Peering from behind a pair of black bedazzled eye glasses, Shirley Salazar scanned the row of heavy sweaters in front of her, keeping an eye out for her next thrift-store find.
It’s a routine that she repeats three to four times every month, carrying on a tradition passed on to her by her grandmother when she was young, she says. On Wednesday morning, her shopping cart was filled with warm sweaters and a white and teal-colored masquerade mask that will likely join the collection she keeps in her downtown Sacramento home.
“She let me pick out dolls,” Salazar said of her grandmother while holding up the ceramic mask.“I find that I get good, clean things that I wear daily.”
Salazar was among the first customers Wednesday at the grand opening of Sacramento’s new Goodwill store, located in the former Sacramento Natural Foods Co-op building on Alhambra Boulevard. It’s the 30th retail location for the nonprofit’s Sacramento Valley and Northern Nevada chapter, said spokeswoman Karen McClaflin.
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The new midtown Sacramento store is smaller than a typical Goodwill store, said Richard Abrusci, the local chapter’s chief operating officer. Another grand opening is scheduled for an Orangevale store on Jan. 10.
“We put stores in communities where we can be of help and a benefit back to the community,” Abrusci said. “We really have a strategy for every location to make sure it’s going to be supported and wanted.”
The other 29 Goodwill stores are scattered across the region, spanning from Redding to Elk Grove. An additional 92 Donation Xpress locations allow community members to drop off used goods they no longer need, McClaflin said.
The new Sacramento location has four changing rooms, two all-gender bathrooms and rows of clothing and home appliances. Abrusci says 60 employees, ranging from cashiers to store managers, will work at the store. Operating hours will be from 9 a.m. to 9 p.m. Monday through Saturday. The store will be open from 10 a.m. to 7 p.m. on Sundays.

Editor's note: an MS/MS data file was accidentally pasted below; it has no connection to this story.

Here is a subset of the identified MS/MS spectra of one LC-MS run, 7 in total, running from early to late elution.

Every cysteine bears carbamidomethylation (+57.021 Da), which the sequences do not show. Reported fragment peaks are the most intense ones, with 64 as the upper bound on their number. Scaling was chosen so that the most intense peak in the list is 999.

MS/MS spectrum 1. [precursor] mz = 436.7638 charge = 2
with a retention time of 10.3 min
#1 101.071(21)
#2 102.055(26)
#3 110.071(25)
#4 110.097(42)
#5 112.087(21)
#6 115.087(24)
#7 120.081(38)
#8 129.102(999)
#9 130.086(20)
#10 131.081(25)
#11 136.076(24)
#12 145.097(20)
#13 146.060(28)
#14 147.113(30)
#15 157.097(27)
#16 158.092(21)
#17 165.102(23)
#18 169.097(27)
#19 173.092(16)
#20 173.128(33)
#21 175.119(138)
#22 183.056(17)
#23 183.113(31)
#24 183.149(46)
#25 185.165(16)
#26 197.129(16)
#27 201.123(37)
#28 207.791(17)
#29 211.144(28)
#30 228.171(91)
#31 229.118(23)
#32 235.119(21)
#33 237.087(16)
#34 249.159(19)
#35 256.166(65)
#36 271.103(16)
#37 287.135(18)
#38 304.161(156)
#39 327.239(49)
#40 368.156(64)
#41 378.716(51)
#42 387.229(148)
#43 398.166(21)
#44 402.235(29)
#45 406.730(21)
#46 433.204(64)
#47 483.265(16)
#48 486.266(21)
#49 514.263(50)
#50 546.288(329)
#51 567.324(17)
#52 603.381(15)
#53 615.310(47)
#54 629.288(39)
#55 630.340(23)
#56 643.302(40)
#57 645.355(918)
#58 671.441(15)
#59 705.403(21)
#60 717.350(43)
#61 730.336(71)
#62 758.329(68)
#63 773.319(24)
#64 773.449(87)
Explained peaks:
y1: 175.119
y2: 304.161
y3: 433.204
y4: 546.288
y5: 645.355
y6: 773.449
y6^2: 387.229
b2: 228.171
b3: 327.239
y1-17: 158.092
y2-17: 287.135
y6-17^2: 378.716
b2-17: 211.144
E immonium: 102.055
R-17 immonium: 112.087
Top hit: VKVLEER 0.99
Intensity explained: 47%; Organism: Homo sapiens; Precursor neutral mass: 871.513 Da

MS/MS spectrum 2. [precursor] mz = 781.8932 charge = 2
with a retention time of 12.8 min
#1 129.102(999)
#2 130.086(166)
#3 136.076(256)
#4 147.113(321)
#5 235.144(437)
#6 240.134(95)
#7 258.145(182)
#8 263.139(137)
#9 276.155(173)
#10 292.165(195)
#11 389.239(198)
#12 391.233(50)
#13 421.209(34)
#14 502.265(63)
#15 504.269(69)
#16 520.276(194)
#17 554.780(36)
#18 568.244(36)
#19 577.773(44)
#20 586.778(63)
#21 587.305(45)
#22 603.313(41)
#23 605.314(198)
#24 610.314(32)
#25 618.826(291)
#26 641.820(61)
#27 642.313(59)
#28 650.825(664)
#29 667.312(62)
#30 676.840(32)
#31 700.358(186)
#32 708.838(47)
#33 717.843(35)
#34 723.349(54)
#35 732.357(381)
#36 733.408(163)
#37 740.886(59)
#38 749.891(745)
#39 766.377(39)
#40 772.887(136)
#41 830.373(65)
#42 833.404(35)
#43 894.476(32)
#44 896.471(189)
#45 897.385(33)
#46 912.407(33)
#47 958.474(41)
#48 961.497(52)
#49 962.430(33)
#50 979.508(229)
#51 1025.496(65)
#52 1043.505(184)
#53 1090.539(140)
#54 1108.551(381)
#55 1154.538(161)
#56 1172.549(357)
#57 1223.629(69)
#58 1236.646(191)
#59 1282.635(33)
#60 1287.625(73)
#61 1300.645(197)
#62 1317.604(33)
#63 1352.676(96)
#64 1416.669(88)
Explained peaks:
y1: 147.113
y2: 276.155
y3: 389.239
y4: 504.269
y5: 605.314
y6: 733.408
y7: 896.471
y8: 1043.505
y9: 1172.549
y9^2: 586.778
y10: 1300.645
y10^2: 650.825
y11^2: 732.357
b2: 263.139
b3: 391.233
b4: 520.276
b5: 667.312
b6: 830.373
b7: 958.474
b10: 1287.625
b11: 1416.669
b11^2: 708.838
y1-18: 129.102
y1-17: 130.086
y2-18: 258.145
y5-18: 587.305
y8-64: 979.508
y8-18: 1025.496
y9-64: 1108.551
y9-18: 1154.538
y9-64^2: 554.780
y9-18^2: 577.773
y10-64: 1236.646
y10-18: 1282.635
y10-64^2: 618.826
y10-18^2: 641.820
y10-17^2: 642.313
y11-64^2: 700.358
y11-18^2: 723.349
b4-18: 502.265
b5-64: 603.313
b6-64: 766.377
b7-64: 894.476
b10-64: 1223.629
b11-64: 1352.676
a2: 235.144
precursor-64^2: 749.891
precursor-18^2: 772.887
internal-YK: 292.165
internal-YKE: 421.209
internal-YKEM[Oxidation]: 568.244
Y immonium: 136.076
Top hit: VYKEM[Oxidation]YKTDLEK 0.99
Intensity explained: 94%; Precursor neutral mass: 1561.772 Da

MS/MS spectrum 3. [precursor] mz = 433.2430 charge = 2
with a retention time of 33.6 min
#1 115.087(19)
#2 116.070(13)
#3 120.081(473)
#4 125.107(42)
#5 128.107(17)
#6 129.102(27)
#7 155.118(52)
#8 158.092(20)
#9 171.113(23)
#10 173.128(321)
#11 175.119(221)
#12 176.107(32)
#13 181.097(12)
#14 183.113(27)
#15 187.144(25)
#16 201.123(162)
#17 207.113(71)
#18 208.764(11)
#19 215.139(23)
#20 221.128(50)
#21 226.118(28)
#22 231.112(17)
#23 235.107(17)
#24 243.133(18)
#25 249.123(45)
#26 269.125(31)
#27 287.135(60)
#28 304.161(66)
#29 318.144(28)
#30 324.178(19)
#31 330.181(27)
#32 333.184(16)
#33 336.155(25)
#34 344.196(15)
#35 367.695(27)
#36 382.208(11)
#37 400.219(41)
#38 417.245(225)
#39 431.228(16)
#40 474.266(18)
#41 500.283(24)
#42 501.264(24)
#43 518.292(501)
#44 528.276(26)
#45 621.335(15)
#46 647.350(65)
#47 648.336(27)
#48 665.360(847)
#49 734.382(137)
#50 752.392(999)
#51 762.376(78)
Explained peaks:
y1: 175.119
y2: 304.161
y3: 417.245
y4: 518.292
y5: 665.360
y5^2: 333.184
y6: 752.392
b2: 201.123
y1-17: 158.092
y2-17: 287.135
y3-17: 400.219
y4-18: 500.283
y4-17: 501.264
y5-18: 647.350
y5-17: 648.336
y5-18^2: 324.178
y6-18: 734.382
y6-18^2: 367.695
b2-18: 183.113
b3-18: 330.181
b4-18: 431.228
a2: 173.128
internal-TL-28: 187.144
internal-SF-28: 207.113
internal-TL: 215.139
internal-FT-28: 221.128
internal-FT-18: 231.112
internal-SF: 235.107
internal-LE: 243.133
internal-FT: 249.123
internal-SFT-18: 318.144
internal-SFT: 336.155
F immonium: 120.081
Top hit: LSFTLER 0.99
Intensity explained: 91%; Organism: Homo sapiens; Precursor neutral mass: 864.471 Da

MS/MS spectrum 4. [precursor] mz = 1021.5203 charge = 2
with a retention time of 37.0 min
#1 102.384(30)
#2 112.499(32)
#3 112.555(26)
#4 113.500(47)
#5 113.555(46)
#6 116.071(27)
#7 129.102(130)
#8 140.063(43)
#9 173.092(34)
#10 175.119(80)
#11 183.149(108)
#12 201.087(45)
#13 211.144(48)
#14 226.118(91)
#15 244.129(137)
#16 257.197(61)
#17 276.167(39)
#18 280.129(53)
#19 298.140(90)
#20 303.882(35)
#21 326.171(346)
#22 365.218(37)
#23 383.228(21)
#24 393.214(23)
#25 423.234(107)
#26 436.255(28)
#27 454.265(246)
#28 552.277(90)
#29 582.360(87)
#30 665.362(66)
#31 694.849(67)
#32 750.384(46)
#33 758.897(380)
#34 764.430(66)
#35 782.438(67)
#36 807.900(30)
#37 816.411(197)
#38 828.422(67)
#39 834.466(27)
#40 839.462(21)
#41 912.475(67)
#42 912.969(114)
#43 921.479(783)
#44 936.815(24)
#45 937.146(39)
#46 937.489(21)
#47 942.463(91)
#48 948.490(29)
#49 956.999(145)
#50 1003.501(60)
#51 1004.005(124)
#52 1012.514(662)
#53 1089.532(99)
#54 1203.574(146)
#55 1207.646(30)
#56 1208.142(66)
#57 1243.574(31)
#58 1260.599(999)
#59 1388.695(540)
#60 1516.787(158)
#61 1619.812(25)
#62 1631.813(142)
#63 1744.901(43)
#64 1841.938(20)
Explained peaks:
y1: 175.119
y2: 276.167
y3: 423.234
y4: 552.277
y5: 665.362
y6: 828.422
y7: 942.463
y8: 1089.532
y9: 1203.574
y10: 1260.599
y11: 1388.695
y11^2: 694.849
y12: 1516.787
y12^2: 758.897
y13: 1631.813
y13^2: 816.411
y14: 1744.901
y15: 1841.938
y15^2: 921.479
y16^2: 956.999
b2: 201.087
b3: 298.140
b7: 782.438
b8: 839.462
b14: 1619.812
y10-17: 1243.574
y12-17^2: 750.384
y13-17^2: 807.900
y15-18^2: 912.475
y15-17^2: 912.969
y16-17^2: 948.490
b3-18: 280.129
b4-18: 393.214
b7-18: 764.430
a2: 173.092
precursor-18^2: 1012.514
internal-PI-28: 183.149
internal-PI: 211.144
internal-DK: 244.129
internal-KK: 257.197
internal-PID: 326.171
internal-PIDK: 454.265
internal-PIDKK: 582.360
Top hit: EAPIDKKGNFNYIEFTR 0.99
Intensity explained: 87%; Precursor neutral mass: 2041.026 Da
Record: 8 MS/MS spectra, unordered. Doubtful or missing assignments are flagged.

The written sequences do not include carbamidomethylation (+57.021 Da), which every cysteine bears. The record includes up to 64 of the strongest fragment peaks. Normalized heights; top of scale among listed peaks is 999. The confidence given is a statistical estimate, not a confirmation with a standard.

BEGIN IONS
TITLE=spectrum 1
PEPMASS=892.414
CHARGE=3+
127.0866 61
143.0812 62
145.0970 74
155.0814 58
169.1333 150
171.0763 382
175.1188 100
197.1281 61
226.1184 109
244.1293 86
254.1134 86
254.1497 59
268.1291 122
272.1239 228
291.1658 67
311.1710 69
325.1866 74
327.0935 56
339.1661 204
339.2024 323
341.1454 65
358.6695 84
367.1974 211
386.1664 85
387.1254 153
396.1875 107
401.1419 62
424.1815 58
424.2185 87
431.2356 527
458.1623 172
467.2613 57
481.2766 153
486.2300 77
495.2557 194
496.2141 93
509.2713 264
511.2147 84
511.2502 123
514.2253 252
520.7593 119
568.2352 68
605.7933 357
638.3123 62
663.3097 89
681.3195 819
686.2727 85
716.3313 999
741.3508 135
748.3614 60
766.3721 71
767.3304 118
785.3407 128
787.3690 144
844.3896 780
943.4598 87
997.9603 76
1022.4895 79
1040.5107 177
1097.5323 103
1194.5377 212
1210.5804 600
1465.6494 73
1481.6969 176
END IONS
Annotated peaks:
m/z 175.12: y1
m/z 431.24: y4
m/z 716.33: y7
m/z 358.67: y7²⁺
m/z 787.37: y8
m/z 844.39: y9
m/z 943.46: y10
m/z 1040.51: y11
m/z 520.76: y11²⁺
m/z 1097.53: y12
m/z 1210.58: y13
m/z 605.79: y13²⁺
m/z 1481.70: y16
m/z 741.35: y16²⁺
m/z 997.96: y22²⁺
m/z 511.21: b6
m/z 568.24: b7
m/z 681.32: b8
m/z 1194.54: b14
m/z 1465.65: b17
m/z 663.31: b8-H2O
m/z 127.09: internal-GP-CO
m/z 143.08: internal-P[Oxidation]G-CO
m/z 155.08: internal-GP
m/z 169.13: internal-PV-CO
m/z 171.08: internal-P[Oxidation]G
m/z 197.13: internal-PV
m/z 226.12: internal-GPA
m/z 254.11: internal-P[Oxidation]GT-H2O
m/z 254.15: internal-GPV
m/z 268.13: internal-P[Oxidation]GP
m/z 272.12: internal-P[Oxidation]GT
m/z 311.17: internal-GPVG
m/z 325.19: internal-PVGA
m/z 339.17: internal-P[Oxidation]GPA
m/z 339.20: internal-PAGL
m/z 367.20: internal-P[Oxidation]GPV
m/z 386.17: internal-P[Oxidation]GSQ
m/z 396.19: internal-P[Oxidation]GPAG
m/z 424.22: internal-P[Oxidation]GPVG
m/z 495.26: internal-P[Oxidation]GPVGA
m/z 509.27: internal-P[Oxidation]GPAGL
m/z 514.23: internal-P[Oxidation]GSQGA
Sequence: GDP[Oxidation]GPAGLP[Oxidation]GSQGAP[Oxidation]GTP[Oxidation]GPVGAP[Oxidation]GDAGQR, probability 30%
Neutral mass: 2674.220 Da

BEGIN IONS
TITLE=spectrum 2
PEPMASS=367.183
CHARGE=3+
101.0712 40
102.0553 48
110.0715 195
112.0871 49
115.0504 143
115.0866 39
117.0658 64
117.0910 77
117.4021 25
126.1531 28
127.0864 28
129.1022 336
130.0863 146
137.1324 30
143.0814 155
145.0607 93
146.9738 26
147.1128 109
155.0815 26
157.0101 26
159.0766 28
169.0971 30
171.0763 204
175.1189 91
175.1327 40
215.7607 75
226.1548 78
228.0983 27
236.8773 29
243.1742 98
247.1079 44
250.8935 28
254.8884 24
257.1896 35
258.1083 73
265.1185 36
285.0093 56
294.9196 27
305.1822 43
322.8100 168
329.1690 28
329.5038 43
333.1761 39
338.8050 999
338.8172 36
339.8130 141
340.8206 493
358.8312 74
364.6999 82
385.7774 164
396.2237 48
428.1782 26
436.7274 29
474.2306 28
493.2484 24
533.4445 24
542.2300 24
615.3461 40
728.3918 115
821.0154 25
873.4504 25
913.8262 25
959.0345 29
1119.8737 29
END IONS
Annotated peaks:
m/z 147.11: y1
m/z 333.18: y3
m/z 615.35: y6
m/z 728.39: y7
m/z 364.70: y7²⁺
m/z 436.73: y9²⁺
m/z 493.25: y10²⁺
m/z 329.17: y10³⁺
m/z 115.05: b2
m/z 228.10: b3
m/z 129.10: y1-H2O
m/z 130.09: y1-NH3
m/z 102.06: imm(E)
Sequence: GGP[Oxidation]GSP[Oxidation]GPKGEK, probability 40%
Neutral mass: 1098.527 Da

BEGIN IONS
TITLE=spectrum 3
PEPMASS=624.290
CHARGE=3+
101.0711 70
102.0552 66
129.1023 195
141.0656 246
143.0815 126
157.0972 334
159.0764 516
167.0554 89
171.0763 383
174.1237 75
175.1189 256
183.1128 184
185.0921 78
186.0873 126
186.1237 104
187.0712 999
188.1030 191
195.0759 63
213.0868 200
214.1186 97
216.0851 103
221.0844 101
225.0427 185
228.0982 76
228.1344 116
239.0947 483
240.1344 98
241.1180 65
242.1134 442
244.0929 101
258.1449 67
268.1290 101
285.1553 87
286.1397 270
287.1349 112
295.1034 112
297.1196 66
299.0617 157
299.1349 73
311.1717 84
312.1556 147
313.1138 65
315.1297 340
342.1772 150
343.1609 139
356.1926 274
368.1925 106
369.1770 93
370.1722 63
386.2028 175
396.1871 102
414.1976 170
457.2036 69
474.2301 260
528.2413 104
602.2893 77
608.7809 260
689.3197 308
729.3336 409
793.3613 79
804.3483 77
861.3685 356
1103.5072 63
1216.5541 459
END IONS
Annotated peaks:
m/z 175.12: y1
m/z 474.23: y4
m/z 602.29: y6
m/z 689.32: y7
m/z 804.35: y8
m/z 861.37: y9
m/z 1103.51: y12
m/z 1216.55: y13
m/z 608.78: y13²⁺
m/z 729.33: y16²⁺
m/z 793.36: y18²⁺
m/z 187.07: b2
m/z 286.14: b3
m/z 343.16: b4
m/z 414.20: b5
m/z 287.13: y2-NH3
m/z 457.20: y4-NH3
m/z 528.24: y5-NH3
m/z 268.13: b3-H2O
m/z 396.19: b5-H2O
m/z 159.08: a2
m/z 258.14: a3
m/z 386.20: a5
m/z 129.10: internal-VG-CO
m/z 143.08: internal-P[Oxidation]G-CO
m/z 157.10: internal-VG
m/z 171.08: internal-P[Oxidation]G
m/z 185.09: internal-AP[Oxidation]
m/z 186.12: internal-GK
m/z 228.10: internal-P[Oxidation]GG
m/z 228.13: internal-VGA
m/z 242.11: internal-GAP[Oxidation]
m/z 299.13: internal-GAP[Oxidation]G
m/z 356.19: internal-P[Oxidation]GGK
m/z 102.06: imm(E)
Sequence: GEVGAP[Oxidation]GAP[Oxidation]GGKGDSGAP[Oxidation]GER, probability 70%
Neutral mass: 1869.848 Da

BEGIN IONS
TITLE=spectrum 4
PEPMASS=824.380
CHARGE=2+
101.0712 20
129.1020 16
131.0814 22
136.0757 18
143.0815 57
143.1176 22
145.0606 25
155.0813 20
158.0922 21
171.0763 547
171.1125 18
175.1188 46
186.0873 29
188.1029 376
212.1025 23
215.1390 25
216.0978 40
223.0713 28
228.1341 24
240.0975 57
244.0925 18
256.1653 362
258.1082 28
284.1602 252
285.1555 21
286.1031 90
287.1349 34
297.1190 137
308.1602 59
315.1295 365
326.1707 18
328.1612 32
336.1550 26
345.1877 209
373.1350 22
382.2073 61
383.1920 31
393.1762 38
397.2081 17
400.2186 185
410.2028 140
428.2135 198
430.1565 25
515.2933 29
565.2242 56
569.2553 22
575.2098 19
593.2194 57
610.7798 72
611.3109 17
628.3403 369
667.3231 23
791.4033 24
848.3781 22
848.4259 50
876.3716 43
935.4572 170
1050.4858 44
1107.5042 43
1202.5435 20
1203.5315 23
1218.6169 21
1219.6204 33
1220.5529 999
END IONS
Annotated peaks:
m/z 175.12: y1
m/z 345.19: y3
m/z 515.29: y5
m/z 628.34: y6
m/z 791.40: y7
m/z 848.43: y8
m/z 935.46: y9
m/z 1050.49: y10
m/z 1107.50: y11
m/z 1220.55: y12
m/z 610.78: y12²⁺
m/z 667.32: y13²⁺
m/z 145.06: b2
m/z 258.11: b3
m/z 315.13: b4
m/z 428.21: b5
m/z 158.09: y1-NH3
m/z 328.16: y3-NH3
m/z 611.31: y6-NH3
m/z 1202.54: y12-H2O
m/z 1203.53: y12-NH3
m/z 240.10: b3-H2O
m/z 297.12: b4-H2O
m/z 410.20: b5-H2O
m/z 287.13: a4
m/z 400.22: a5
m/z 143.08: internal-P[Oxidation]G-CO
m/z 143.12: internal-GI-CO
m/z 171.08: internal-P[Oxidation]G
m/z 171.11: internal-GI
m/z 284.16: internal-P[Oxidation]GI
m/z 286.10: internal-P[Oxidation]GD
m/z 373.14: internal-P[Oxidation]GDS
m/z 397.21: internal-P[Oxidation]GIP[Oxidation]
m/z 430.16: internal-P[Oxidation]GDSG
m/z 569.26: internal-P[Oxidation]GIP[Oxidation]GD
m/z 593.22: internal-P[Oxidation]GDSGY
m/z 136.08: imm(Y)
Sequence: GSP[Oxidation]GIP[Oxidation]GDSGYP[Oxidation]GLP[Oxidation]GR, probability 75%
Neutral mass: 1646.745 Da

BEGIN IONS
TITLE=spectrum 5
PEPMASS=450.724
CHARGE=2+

Goodwill has expanded rapidly since the recession, when it gobbled up empty retail space all over the region for its Donation Xpress locations. This rapid growth has not been entirely smooth, however. Goodwill was hit with more than $100,000 in citations by the California Division of Occupational Safety and Health, or Cal-OSHA, the state’s workplace safety agency.
The citations stemmed from the gruesome on-the-job death of 26-year-old Abraham Nicholas Garza, whose head was crushed between a heavy bin and a compactor at the store’s Franklin Boulevard location.
A former employee, who was present during the accident, says he warned the nonprofit of unsafe working conditions both verbally and in writing prior to Garza’s Sept. 30 death.
Goodwill is appealing the most serious violations issued by the state agency, which found that the Franklin Boulevard location did not develop safety procedures to prevent employees from being harmed.
A pre-hearing conference, overseen by the Occupational Safety and Health Appeals Board, is scheduled for Feb. 20 to see if Cal-OSHA and Goodwill can settle the case, said Frank Polizzi, a spokesman for the state’s Department of Industrial Relations.
“Overall, we have a strong safety program, we’ve documented that with OSHA and we’ve provided information to them.” Abrusci said Wednesday. “The findings are just not accurate.”